United States v. Ayala, No. 17-2422 (3d Cir. 2019)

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Justia Opinion Summary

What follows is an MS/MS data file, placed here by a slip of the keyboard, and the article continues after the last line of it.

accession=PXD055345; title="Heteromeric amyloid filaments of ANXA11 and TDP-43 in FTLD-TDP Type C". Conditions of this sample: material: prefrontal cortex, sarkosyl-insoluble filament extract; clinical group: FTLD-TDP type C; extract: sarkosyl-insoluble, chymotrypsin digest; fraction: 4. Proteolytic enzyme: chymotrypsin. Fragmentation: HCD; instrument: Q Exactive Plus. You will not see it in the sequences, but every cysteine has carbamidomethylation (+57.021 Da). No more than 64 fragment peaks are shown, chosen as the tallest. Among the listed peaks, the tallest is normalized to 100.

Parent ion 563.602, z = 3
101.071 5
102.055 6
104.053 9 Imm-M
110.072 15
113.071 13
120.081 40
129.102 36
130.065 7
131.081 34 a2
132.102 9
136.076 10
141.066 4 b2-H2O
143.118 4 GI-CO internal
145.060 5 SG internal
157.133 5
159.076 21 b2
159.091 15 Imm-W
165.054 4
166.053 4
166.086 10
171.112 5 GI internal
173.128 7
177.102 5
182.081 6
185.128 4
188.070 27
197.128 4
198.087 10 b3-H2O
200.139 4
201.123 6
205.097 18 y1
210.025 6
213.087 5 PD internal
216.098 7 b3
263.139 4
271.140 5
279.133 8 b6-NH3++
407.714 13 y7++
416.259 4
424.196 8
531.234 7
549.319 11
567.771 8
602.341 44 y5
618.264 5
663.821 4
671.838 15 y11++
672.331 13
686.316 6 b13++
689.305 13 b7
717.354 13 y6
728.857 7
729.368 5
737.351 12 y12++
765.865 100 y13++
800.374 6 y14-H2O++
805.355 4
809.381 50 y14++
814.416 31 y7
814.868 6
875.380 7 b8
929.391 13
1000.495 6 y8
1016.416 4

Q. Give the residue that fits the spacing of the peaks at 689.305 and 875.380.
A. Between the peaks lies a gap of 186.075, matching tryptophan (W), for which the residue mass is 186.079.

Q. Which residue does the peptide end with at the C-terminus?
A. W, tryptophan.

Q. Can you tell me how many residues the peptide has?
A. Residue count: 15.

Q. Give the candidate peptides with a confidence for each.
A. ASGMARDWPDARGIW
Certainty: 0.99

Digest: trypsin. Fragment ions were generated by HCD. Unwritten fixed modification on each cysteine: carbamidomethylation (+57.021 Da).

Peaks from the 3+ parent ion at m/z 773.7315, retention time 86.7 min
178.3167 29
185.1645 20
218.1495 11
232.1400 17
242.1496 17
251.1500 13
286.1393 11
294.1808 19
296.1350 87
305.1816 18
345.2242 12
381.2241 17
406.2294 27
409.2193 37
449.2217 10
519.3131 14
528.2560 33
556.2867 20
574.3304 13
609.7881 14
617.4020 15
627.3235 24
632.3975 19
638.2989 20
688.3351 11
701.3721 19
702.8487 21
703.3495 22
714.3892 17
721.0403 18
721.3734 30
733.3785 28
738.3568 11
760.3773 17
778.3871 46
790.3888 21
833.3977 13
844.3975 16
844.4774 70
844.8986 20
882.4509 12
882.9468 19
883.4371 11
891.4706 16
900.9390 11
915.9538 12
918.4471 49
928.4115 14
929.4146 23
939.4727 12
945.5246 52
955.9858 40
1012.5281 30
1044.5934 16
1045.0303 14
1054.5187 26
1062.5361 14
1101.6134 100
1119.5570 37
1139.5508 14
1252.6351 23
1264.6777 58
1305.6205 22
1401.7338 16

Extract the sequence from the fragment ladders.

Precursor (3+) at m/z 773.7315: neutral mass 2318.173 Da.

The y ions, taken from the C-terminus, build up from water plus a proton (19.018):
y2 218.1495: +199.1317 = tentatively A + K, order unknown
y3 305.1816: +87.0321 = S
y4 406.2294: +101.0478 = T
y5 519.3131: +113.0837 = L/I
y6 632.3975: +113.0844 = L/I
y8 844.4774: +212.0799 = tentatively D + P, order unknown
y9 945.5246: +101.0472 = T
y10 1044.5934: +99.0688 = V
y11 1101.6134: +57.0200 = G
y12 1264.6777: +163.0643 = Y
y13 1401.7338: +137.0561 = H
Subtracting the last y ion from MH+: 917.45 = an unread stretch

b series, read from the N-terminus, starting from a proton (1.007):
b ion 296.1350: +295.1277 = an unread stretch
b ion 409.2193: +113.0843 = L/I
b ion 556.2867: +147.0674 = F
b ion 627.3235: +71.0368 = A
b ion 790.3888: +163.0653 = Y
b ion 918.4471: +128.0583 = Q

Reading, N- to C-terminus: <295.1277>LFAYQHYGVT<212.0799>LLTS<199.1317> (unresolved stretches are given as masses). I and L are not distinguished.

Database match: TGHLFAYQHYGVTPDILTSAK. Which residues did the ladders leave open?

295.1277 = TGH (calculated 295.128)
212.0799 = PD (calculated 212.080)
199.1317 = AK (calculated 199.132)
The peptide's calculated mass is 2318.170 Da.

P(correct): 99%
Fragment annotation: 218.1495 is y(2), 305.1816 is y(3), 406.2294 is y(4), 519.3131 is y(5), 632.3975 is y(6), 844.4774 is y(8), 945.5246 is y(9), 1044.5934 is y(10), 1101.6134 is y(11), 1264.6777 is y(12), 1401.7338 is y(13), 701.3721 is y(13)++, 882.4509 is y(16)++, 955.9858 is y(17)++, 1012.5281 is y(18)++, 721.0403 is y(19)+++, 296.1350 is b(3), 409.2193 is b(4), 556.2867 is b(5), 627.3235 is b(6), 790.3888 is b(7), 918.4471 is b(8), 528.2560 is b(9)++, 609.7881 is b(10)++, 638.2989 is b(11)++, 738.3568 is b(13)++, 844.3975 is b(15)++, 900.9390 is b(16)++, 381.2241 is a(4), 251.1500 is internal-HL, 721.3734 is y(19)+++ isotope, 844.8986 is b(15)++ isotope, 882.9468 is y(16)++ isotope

A store owner and her son were forced to lie face down, their hands and mouths taped, while Thomas and Emmanuel stole one million dollars’ worth of jewelry. Miller waited outside in a getaway car, listening to a police scanner with Ayala in the front passenger seat. The men testified that Ayala paid for their plane tickets to St. Thomas; reserved and paid for their hotel rooms; and picked up and paid for the rental car. After the robbery, she paid for their work. Based on accomplice liability, Ayala was indicted for Hobbs Act robbery, 18 U.S.C. 1951; conspiracy to commit Hobbs Act robbery; brandishing a firearm during a crime of violence, 18 U.S.C. 924(c)(1)(A); and first-degree robbery under Virgin Islands law. Ayala claimed that two men told her to participate in the robbery and that she only agreed because she feared for her life and for her brother, who was a cellmate of one of the men. The Third Circuit affirmed her conviction and sentence of 48 months of imprisonment on three counts, to run concurrently, and 84 months on Count Three to run consecutively. The court rejected arguments that the District Court of the Virgin Islands lacked jurisdiction to hear cases to which the United States is a party; that its judges are prohibited from serving beyond 10-year statutory terms; that Ayala’s convictions violated the Double Jeopardy Clause; and that the court erred in limiting her cross-examination and in permitting her to be shackled at sentencing.